This is a guest post for the Computer Weekly Developer Network written by Dr. Takis Katsoulakos in his role as managing director for Inlecom Systems.
Inlecom Systems is an information learning and communication solutions company with offices and consultants in Brussels, UK, Athens, Ireland Spain and Italy.
The logistics sector is plagued by low efficiency.
For example, one fifth of road freight journeys in the EU are performed by empty vehicles. Software application developers, data architects and every other engineer involved in the construction of the IT stack must now realise that smarter, more effective (and subsequently more environmentally friendly) supply chains can only be achieved by more synergistic and collaborative use of resources to boost transport optimisation.
SELIS (Shared European Logistics Intelligent Information Space), a €17 million flagship European Commission-funded research project, was set up to address the challenges associated with fragmented logistics chains, more specifically:
(1) to improve information sharing between logistics stakeholders.
(2) to provide a platform that is easy to use by companies of all sizes, enabling a plug-and-play approach to sharing and analysing supply chain data.
(3) to facilitate real-time availability of information.
These challenges were approached by building a scalable and replicable platform for logistics applications, allowing a standardised exchange of data between any number of users in a supply chain community. The use of blockchain technology has created a trusted data layer, integrating multiple sources of data to provide greater transparency and visibility of supply chain transactions.
SELIS Supply Chain Community Nodes
SELIS’s approach is based on Supply Chain Community Nodes (SCNs) that have created a shared intelligence ‘data space’, configured to address the needs of a logistics community.
SCNs aggregate information flows in various industry standard formats that are generated by operational systems of logistics participants, IoT devices and controllers.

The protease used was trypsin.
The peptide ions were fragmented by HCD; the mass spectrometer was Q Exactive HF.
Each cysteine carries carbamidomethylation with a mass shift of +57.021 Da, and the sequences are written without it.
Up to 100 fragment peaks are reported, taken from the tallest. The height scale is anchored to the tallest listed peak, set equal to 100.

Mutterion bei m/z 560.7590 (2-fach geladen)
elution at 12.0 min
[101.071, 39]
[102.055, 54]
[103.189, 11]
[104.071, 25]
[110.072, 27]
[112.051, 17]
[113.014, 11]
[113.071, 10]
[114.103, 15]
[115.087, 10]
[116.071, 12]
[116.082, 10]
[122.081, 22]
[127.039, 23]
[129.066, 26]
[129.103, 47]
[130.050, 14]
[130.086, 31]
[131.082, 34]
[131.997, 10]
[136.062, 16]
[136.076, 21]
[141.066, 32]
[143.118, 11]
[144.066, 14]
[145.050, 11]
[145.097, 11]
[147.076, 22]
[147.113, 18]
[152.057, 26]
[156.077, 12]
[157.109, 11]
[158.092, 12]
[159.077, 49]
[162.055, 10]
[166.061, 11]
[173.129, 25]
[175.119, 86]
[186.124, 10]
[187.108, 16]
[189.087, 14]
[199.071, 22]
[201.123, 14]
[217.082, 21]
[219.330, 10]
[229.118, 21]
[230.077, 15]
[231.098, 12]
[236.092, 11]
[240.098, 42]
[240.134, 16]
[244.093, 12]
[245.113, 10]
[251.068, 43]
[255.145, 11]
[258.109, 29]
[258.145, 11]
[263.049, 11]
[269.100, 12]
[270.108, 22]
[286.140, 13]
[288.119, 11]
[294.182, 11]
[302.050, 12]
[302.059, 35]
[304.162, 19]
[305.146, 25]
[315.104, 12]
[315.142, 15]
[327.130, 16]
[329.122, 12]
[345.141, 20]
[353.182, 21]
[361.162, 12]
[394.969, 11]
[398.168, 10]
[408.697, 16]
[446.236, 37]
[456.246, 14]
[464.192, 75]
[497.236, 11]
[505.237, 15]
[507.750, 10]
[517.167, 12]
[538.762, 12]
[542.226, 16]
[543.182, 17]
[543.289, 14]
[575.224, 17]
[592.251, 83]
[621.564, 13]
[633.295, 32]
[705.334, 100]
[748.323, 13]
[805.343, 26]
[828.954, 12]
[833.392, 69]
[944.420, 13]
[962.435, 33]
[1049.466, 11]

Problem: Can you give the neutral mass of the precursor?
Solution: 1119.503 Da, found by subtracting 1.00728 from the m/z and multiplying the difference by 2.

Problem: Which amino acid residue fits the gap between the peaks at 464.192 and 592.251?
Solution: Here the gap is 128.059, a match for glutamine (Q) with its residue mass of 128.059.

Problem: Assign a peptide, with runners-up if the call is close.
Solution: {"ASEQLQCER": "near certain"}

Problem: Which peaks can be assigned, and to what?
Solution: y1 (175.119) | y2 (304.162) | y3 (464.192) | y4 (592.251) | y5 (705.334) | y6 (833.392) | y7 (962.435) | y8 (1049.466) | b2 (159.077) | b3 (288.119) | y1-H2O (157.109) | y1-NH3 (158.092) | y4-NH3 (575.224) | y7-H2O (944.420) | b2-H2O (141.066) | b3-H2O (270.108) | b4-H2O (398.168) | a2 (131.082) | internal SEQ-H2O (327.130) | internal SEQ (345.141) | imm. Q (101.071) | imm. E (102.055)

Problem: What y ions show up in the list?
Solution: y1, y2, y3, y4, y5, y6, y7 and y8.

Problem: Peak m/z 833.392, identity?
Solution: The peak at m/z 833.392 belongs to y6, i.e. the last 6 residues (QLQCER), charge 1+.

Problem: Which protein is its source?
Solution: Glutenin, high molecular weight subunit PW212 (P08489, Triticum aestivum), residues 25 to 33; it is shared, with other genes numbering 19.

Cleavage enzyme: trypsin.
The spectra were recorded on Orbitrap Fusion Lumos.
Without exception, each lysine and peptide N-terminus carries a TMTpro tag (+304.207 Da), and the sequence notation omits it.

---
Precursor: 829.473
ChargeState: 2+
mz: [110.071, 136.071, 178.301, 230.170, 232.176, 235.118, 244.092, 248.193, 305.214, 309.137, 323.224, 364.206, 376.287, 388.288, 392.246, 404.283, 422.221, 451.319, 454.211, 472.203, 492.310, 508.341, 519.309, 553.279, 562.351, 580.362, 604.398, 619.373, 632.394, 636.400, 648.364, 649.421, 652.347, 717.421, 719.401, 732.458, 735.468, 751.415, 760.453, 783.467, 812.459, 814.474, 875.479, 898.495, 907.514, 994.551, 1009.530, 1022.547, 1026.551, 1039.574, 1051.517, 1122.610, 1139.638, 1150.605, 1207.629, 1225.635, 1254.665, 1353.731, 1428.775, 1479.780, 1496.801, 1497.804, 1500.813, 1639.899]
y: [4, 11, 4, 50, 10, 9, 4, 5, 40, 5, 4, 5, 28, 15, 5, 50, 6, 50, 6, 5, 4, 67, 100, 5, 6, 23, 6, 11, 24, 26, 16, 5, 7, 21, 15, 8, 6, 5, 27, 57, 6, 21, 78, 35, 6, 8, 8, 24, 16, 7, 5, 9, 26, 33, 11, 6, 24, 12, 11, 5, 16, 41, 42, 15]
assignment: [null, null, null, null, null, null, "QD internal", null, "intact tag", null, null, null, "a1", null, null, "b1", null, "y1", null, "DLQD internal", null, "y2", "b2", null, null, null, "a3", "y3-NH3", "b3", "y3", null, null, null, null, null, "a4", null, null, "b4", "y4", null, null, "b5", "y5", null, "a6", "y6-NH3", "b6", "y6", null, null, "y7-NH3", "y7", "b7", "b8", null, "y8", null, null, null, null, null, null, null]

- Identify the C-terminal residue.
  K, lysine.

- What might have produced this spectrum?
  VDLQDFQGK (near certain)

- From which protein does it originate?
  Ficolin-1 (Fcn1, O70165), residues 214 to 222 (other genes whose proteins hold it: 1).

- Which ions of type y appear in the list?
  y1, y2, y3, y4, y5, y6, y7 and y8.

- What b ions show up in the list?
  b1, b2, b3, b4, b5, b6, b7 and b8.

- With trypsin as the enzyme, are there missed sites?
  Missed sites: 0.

Specifically, SCNs supports transport & logistics communities to connect, allowing data to be collected from heterogeneous sources and thus creating a single data-sharing intelligence space in the Cloud, which physically consists of distributed connected data sources from supply chain actors.
Connectivity tools include intelligent adaptors, including translators to a common SCN data model; a publish/subscribe system for many-to-many communication of events with the ability to restrict who can subscribe to what data artefacts; and authentication and monitoring services. A Single-sign-on federated-enabled authorisation system is provided for services or data sources, which means that participants can deploy services via secure APIs.
SCNs also share aggregated data to provide a shared situational picture linked to a knowledge graph and event log. Where appropriate, shared data from the event log is transferred to a blockchain ledger, thus increasing trust levels related to the use of data with the help of full traceability, auditability and immutability.
Also, SCNs optimise operations through analysing the available aggregated data using SELIS Big Data Analytics module offering generic analytics algorithms in the form of “Recipes” (essentially pre-packaged industry knowledge) that can be easily configured to execute typical optimisation operations.
These include matching transport demand with available resources, accurately estimating cargo’s arrival time, and route optimisation. Predictive and optimisation analytics can also be used to cover smart contracts associated with route and mode decisions in synchromodal transport.
Moreover, SCNs utilise the supply chain context to incorporate methods, services and tools to facilitate better understanding and analyses of data.
To this end they support:
- Efficient aggregation, ingestion, cleansing and data operations (e.g. joins, filtering, schema transformations, inferenced links creation in graphs) of data and events.
- Efficient aggregation of information in various formats, arriving from different sources, i.e. operational back end systems, databases, services and APIs, IoT controllers…
The SELIS Knowledge Graph
An important innovation is the use of Knowledge Graphs to capture the SCN semantics based on relationships of entities relevant to a Collaboration Logistics Model, such as organisations, logistics objects/assets, resources and locations.
A Knowledge Graph integrates spatial, business-social and temporal data. It also provides an innovative mechanism to deal with the complexities of interconnected concepts in the range of millions of parallel events, and to accommodate information sources from open data and social media, where NoSQL approaches have previously been established as the database solution of choice.
In October 2019, SELIS published its open source components, including complex big bata Analytics, which are now for the first time freely accessible to the transport & logistics community for further development. This is an important step towards accelerating and broadening innovation, particularly in the SME segment.
The SELIS open source components can be accessed here — the project has received funding from the European Union’s Horizon 2020 research and innovation programme under the Grant Agreement No 690588.